Unfortunately for SVB, things did not go according to the typical script. Leading up to its failure, it had been experiencing outflows of roughly 5% of its deposits per quarter. This means that in the last nine months alone, it realized losses on about 15% of its portfolio.

Then came the full-fledged run on the bank. To the best of my knowledge, this run was sparked by SVB’s March 9 announcement that in order to fund the higher-than-expected deposit outflow, it had realized losses of nearly $2 billion. The announcement triggered a frenzy of attempted withdrawals on approximately $42 billion the next day. The Federal Deposit Insurance Corporation (FDIC) quickly swooped in to take over the bank.

Figure 2

Collapse of Silicon Valley Bank Graph 2


What we don’t know.

We still don’t know if SVB has incurred other losses associated with the riskier side of its balance sheet. As SVB was the go-to bank of Silicon Valley in a time when tech stock was already taking a beating, it wouldn’t be surprising to learn that it had plenty of other bad loans on its books. We don’t know this for sure, but we might infer something about the quality of the bank’s lending practices from the fact that it was already experiencing abnormally high outflows prior to its March 9 announcement. Perhaps its depositors knew that SVB was being overly aggressive with its lending practices. Sometimes a deal that seems too good to be true can backfire, pushing away would-be customers.

When the FDIC takes over a bank, its mandate is to protect the insured depositors. It can accomplish this aim by selling the entire bank to a competing banking (which happened frequently during the 2008 crisis), or it can choose to liquidate the bank’s assets to honor the insured depositors. On one hand, the FDIC has the flexibility to minimize its own costs by avoiding liquidation. On the other hand, policymakers are clearly worried that the fall of SVB might create a ripple effect, sending the banking industry hurtling toward financial chaos similar to the 2008 crisis.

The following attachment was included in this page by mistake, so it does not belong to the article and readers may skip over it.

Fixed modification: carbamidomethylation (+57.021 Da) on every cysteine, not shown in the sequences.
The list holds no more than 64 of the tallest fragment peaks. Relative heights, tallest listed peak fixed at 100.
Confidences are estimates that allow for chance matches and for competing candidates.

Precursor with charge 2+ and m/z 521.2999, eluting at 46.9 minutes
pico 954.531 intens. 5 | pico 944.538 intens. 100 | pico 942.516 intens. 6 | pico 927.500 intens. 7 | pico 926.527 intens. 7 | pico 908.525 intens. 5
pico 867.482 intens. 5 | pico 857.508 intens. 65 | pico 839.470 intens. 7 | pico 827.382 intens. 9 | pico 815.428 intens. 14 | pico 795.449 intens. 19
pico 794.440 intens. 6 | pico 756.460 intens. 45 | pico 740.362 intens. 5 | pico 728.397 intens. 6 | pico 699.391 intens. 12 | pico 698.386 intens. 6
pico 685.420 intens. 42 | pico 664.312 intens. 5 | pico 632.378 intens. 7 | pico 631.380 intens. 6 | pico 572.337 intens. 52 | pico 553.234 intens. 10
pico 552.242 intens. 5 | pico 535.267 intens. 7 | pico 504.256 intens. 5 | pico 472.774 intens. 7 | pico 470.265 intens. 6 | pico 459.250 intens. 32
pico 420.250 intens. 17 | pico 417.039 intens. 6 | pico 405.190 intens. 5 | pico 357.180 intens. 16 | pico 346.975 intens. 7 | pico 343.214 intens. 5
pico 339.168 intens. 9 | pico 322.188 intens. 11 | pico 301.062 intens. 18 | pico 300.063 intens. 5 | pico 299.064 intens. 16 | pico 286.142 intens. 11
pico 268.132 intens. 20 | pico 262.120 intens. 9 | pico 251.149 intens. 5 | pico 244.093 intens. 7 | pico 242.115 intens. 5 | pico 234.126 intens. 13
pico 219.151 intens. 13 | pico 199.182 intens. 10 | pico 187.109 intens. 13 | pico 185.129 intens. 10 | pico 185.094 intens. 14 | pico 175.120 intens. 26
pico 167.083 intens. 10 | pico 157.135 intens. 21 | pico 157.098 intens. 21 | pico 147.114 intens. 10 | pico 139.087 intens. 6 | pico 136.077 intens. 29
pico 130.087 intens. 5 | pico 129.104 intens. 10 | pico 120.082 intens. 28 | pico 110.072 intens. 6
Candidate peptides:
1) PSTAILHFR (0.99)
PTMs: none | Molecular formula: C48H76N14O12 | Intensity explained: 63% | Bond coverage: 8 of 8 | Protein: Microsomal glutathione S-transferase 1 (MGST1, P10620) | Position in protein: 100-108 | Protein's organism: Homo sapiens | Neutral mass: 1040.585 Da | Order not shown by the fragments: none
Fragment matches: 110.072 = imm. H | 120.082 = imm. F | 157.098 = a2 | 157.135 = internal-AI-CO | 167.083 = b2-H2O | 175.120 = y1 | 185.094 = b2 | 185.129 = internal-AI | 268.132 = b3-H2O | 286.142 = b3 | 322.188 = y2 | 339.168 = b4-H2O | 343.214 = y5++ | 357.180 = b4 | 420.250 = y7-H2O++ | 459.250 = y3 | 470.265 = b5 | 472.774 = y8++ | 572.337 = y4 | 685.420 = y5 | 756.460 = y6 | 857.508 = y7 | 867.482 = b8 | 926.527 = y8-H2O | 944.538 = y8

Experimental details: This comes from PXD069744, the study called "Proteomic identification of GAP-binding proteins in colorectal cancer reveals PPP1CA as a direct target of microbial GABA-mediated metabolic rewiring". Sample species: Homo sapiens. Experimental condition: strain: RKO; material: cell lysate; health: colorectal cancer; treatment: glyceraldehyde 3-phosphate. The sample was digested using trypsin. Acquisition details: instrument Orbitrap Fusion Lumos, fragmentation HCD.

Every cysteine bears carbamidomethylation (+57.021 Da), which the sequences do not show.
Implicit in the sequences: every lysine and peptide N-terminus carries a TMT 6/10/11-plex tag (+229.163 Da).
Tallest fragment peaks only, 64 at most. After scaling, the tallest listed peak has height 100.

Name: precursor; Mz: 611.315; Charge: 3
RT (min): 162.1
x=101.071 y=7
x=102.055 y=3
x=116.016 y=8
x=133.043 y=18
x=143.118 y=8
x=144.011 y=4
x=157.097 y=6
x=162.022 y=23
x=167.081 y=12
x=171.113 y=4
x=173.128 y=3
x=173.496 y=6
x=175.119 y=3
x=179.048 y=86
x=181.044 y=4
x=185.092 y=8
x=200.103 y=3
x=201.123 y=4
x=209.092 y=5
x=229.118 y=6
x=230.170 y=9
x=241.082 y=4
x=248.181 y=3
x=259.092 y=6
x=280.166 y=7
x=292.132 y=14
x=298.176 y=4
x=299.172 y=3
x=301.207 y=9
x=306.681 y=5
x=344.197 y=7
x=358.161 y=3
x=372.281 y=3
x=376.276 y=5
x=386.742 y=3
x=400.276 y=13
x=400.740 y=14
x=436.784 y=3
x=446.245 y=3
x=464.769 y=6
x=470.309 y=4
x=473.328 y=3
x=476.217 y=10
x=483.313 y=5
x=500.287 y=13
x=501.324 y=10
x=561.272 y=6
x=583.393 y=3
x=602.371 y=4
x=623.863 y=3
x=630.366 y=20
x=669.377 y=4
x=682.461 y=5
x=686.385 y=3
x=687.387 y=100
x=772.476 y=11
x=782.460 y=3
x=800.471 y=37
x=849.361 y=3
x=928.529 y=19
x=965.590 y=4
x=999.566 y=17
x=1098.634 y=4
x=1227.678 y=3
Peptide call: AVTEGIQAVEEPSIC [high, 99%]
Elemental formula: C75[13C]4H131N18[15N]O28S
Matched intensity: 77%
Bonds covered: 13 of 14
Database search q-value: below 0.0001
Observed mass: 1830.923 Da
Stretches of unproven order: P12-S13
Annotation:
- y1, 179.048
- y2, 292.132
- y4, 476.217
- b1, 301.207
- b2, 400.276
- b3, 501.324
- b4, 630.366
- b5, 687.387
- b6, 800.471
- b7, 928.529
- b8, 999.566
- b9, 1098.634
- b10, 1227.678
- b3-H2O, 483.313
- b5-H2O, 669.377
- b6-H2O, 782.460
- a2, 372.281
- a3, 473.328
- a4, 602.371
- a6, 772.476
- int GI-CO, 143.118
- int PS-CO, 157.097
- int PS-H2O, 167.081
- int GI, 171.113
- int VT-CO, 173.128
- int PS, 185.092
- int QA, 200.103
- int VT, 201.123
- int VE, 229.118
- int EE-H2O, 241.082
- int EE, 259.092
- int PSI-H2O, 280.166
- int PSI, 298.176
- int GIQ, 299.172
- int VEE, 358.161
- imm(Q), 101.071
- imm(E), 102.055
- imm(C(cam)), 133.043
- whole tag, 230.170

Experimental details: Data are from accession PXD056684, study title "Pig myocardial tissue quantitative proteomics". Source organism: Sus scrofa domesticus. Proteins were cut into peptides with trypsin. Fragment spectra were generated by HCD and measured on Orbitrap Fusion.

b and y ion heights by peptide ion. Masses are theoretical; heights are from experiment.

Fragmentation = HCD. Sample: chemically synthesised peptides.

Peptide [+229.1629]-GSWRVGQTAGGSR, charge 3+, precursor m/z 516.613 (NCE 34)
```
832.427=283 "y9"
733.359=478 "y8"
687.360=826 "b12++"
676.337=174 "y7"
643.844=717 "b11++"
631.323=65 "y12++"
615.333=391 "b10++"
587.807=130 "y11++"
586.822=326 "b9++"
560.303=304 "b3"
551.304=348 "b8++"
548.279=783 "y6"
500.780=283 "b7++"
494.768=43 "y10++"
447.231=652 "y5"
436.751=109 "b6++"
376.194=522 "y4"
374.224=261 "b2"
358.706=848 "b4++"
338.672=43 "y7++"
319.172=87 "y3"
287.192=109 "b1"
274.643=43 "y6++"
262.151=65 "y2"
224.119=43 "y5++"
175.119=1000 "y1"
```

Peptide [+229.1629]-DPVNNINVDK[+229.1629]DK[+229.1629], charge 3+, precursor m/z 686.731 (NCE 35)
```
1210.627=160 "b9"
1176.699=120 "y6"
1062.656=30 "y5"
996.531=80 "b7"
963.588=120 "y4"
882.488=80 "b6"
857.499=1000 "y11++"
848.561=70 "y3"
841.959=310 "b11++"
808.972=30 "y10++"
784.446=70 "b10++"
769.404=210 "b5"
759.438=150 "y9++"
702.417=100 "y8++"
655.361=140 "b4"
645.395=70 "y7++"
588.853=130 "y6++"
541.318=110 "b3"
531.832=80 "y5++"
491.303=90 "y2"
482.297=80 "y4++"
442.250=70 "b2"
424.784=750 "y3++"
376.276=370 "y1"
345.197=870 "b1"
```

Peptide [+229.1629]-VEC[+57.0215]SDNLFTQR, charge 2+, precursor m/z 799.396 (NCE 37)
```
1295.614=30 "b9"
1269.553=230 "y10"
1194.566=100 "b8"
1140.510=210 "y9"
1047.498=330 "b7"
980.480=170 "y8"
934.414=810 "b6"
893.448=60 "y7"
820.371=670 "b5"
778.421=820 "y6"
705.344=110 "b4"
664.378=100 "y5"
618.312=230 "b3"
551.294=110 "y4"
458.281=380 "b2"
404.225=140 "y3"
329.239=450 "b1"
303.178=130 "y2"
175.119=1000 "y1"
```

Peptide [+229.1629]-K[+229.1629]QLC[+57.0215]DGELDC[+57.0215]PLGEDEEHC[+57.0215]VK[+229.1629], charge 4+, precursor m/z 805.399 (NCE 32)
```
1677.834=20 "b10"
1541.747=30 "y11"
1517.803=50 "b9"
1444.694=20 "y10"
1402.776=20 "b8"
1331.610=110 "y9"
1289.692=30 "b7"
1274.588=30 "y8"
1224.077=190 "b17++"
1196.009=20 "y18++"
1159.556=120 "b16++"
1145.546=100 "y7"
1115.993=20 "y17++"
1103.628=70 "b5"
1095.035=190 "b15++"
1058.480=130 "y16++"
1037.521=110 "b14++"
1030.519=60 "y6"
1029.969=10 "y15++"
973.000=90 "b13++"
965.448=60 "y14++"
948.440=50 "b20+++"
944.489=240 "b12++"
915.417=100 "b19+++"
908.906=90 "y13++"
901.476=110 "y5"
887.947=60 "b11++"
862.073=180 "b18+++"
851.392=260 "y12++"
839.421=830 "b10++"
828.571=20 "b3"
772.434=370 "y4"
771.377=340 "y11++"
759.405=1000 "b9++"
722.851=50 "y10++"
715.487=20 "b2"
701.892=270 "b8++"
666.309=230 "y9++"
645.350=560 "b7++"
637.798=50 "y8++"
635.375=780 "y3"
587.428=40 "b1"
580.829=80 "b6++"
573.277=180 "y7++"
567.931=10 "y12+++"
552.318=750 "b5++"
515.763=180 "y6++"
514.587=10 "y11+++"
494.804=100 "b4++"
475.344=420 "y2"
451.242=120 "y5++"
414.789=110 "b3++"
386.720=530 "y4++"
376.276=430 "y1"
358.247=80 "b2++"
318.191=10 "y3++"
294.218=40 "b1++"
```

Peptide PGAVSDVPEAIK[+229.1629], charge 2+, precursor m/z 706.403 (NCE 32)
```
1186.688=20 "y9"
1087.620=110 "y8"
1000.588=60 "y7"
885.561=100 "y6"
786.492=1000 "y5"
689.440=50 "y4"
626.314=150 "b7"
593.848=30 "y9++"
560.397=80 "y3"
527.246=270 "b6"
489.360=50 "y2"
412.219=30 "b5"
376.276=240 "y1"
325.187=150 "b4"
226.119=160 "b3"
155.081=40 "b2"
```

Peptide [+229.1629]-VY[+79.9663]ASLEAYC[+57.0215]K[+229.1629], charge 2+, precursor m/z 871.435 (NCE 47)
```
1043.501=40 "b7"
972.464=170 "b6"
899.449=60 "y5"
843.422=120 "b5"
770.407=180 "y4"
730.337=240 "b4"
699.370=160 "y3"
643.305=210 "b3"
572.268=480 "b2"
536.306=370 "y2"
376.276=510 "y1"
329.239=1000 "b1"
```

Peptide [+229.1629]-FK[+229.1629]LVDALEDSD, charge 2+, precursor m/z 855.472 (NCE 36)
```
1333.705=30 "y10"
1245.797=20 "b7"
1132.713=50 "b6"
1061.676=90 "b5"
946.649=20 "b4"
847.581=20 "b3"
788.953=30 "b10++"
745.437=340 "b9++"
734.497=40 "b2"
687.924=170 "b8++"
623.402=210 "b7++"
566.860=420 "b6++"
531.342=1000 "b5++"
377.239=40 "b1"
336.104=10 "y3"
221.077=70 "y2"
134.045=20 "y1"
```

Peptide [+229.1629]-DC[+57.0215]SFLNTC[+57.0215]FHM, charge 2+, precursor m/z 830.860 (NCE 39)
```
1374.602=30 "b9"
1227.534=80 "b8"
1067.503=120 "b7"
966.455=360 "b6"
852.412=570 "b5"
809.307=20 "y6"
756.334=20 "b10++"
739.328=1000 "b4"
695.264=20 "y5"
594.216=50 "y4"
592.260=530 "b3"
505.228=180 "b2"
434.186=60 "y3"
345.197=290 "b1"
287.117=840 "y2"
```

We already see that the woes of SVB seem to be spreading to other banks.

Figure 3

Collapse of Silicon Valley Bank Graph 3

To prevent a domino effect, the FDIC joined the U.S. Department of the Treasury and the Federal Reserve in announcing it would guarantee all deposits in the SVB, not just deposits up to the standard limit of $250,000. This takes us back to the policy in place from early 2009 to 2012, the last time the limit was lifted, but only for SVB and Signature Bank, which failed in the same weekend.

It is easy to grasp why policymakers have chosen this path. By ensuring all deposits of SVB, they are hoping to reassure the rest of depositors in the financial system that their deposits are safe. Their aim is to avoid a replay of the devastating, slow-moving chaos that seeped through the banking industry from the summer of 2008 to the spring of 2009.